Employment Choices and Pay Differences between Non-Standard and Standard Work in Britain, Germany, Netherlands and Sweden
AbstractThis paper analyses two questions. First, how do otherwise similar people across four countries end up in fourdifferent employment states: 1) full-time with a regular contract, 2) part-time with a regular contract, 3) fixedterm contract full-time or part-time and 4) self-employed? Second, how do wages differ between otherwise similarpeople between work arrangements in each of the four countries in our analysis? We employ the 1998 wave ofhousehold panel data sets namely BHPS for Britain, GSOEP for Germany, OSA for the Netherlands and HUS for Sweden.The reason for analysing and comparing four countries is an interest in policies that may result in differentchoices for otherwise similar people.Our multinomial analyses show that the probability of working part time, both for men and women in the Netherlandsis much higher other things equal than for men and women in the other three countries. Similarly the probabilityof being self employed for men in Sweden is much higher than in the other three countries. In Germany, fixed-termworkers are conspicuously badly paid compared to fixed-term workers in the other three countries. Furthermorewe find part-time workers relatively better paid in Sweden and the Netherlands than in Britain and Germany.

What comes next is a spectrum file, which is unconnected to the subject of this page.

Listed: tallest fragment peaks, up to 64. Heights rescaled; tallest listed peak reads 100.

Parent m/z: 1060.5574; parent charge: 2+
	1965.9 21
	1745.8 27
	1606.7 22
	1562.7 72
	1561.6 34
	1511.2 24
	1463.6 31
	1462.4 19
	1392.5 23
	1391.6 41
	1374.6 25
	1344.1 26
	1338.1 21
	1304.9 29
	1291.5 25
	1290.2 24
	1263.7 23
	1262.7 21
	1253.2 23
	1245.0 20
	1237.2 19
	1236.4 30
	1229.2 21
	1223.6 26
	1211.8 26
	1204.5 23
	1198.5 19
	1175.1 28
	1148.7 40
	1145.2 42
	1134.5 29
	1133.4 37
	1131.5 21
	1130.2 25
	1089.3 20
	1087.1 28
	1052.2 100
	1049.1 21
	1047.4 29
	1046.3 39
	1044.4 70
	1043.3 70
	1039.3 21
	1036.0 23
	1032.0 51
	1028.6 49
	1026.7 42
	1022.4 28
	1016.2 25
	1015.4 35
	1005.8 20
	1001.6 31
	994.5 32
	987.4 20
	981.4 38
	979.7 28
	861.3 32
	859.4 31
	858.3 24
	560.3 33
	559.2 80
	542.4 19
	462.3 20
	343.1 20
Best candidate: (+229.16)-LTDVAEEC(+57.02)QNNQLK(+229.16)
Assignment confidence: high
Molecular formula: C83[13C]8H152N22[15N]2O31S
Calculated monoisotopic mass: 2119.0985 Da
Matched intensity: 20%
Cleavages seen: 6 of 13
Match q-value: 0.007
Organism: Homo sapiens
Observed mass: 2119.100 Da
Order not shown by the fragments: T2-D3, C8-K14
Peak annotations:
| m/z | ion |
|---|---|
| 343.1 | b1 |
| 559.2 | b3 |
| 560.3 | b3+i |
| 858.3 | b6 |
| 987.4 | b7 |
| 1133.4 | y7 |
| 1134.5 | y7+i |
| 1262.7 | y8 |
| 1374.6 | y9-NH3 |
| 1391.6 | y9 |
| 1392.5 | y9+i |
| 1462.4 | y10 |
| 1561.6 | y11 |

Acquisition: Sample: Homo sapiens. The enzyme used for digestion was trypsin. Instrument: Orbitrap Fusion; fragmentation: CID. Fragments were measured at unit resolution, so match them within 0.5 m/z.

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Bibliographic InfoPaper provided by Tinbergen Institute in its series Tinbergen Institute Discussion Papers with number 01-086/3.
Date of creation: 20 Sep 2001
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This paper has been announced in the following NEP Reports:
- NEP-ALL-2001-10-16 (All new papers)
- NEP-DCM-2001-10-16 (Discrete Choice Models)
- NEP-EEC-2001-10-16 (European Economics)
- NEP-LAB-2001-10-16 (Labour Economics)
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